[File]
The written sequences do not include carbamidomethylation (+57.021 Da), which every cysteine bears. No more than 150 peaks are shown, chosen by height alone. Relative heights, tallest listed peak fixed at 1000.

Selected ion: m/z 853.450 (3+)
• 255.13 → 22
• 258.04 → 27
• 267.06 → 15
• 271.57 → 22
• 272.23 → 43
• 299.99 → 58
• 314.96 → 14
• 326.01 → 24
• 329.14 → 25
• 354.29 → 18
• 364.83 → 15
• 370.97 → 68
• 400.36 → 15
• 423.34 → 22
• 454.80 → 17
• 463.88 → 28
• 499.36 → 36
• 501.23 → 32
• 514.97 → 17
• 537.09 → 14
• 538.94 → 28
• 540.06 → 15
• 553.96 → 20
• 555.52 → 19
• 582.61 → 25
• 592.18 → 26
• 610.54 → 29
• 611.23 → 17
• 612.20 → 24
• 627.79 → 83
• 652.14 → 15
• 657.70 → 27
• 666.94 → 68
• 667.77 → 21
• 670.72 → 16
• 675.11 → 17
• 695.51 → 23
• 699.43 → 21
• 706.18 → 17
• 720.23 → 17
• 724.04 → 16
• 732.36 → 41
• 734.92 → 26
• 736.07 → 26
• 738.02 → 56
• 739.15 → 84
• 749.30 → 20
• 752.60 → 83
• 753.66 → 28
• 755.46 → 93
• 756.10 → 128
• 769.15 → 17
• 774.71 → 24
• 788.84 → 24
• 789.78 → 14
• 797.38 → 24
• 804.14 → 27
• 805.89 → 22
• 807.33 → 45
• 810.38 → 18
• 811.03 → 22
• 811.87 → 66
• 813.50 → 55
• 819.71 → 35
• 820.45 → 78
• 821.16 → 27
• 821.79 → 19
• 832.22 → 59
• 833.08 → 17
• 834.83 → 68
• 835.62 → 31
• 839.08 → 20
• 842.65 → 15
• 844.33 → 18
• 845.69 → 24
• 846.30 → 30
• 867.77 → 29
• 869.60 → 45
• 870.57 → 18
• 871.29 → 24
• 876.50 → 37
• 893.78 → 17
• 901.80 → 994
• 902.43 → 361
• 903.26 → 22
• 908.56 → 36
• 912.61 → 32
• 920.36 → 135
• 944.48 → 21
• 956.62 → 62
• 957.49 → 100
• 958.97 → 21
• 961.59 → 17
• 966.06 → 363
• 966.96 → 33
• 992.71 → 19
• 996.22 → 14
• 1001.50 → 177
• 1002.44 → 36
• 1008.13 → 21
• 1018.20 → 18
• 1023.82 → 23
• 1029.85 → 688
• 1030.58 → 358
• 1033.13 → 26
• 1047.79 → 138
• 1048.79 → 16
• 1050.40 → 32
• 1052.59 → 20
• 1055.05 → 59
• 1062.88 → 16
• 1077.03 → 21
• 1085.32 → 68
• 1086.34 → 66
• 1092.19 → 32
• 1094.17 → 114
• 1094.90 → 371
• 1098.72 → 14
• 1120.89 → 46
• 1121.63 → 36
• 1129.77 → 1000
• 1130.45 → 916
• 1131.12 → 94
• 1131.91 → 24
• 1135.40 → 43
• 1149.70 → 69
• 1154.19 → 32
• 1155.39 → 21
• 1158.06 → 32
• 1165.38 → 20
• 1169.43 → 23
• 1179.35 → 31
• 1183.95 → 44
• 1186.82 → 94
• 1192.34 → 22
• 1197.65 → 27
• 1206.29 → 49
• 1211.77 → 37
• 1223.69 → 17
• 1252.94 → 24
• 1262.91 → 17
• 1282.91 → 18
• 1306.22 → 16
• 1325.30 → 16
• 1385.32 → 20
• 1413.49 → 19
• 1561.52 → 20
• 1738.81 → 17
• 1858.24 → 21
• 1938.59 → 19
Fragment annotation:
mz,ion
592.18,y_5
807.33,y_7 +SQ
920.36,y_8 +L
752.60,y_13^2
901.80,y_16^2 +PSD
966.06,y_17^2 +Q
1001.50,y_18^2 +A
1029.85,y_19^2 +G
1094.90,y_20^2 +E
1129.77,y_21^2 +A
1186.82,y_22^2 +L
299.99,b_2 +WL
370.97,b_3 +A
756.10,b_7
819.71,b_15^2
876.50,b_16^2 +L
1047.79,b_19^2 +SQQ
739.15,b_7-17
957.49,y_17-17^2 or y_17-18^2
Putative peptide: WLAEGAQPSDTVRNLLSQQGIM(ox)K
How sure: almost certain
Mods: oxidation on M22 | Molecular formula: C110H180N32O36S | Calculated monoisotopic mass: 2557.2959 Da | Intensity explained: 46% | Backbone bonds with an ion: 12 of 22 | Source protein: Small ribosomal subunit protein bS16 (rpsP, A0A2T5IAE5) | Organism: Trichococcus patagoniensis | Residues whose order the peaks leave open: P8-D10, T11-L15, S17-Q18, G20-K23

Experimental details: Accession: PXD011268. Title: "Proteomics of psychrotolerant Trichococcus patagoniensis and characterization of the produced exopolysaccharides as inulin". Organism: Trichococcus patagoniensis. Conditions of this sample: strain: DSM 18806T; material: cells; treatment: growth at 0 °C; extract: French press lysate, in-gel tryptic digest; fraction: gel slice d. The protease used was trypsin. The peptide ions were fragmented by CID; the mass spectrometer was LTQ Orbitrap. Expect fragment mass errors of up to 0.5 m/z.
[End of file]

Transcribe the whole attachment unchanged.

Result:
The written sequences do not include carbamidomethylation (+57.021 Da), which every cysteine bears. No more than 150 peaks are shown, chosen by height alone. Relative heights, tallest listed peak fixed at 1000.

Selected ion: m/z 853.450 (3+)
• 255.13 → 22
• 258.04 → 27
• 267.06 → 15
• 271.57 → 22
• 272.23 → 43
• 299.99 → 58
• 314.96 → 14
• 326.01 → 24
• 329.14 → 25
• 354.29 → 18
• 364.83 → 15
• 370.97 → 68
• 400.36 → 15
• 423.34 → 22
• 454.80 → 17
• 463.88 → 28
• 499.36 → 36
• 501.23 → 32
• 514.97 → 17
• 537.09 → 14
• 538.94 → 28
• 540.06 → 15
• 553.96 → 20
• 555.52 → 19
• 582.61 → 25
• 592.18 → 26
• 610.54 → 29
• 611.23 → 17
• 612.20 → 24
• 627.79 → 83
• 652.14 → 15
• 657.70 → 27
• 666.94 → 68
• 667.77 → 21
• 670.72 → 16
• 675.11 → 17
• 695.51 → 23
• 699.43 → 21
• 706.18 → 17
• 720.23 → 17
• 724.04 → 16
• 732.36 → 41
• 734.92 → 26
• 736.07 → 26
• 738.02 → 56
• 739.15 → 84
• 749.30 → 20
• 752.60 → 83
• 753.66 → 28
• 755.46 → 93
• 756.10 → 128
• 769.15 → 17
• 774.71 → 24
• 788.84 → 24
• 789.78 → 14
• 797.38 → 24
• 804.14 → 27
• 805.89 → 22
• 807.33 → 45
• 810.38 → 18
• 811.03 → 22
• 811.87 → 66
• 813.50 → 55
• 819.71 → 35
• 820.45 → 78
• 821.16 → 27
• 821.79 → 19
• 832.22 → 59
• 833.08 → 17
• 834.83 → 68
• 835.62 → 31
• 839.08 → 20
• 842.65 → 15
• 844.33 → 18
• 845.69 → 24
• 846.30 → 30
• 867.77 → 29
• 869.60 → 45
• 870.57 → 18
• 871.29 → 24
• 876.50 → 37
• 893.78 → 17
• 901.80 → 994
• 902.43 → 361
• 903.26 → 22
• 908.56 → 36
• 912.61 → 32
• 920.36 → 135
• 944.48 → 21
• 956.62 → 62
• 957.49 → 100
• 958.97 → 21
• 961.59 → 17
• 966.06 → 363
• 966.96 → 33
• 992.71 → 19
• 996.22 → 14
• 1001.50 → 177
• 1002.44 → 36
• 1008.13 → 21
• 1018.20 → 18
• 1023.82 → 23
• 1029.85 → 688
• 1030.58 → 358
• 1033.13 → 26
• 1047.79 → 138
• 1048.79 → 16
• 1050.40 → 32
• 1052.59 → 20
• 1055.05 → 59
• 1062.88 → 16
• 1077.03 → 21
• 1085.32 → 68
• 1086.34 → 66
• 1092.19 → 32
• 1094.17 → 114
• 1094.90 → 371
• 1098.72 → 14
• 1120.89 → 46
• 1121.63 → 36
• 1129.77 → 1000
• 1130.45 → 916
• 1131.12 → 94
• 1131.91 → 24
• 1135.40 → 43
• 1149.70 → 69
• 1154.19 → 32
• 1155.39 → 21
• 1158.06 → 32
• 1165.38 → 20
• 1169.43 → 23
• 1179.35 → 31
• 1183.95 → 44
• 1186.82 → 94
• 1192.34 → 22
• 1197.65 → 27
• 1206.29 → 49
• 1211.77 → 37
• 1223.69 → 17
• 1252.94 → 24
• 1262.91 → 17
• 1282.91 → 18
• 1306.22 → 16
• 1325.30 → 16
• 1385.32 → 20
• 1413.49 → 19
• 1561.52 → 20
• 1738.81 → 17
• 1858.24 → 21
• 1938.59 → 19
Fragment annotation:
mz,ion
592.18,y_5
807.33,y_7 +SQ
920.36,y_8 +L
752.60,y_13^2
901.80,y_16^2 +PSD
966.06,y_17^2 +Q
1001.50,y_18^2 +A
1029.85,y_19^2 +G
1094.90,y_20^2 +E
1129.77,y_21^2 +A
1186.82,y_22^2 +L
299.99,b_2 +WL
370.97,b_3 +A
756.10,b_7
819.71,b_15^2
876.50,b_16^2 +L
1047.79,b_19^2 +SQQ
739.15,b_7-17
957.49,y_17-17^2 or y_17-18^2
Putative peptide: WLAEGAQPSDTVRNLLSQQGIM(ox)K
How sure: almost certain
Mods: oxidation on M22 | Molecular formula: C110H180N32O36S | Calculated monoisotopic mass: 2557.2959 Da | Intensity explained: 46% | Backbone bonds with an ion: 12 of 22 | Source protein: Small ribosomal subunit protein bS16 (rpsP, A0A2T5IAE5) | Organism: Trichococcus patagoniensis | Residues whose order the peaks leave open: P8-D10, T11-L15, S17-Q18, G20-K23

Experimental details: Accession: PXD011268. Title: "Proteomics of psychrotolerant Trichococcus patagoniensis and characterization of the produced exopolysaccharides as inulin". Organism: Trichococcus patagoniensis. Conditions of this sample: strain: DSM 18806T; material: cells; treatment: growth at 0 °C; extract: French press lysate, in-gel tryptic digest; fraction: gel slice d. The protease used was trypsin. The peptide ions were fragmented by CID; the mass spectrometer was LTQ Orbitrap. Expect fragment mass errors of up to 0.5 m/z.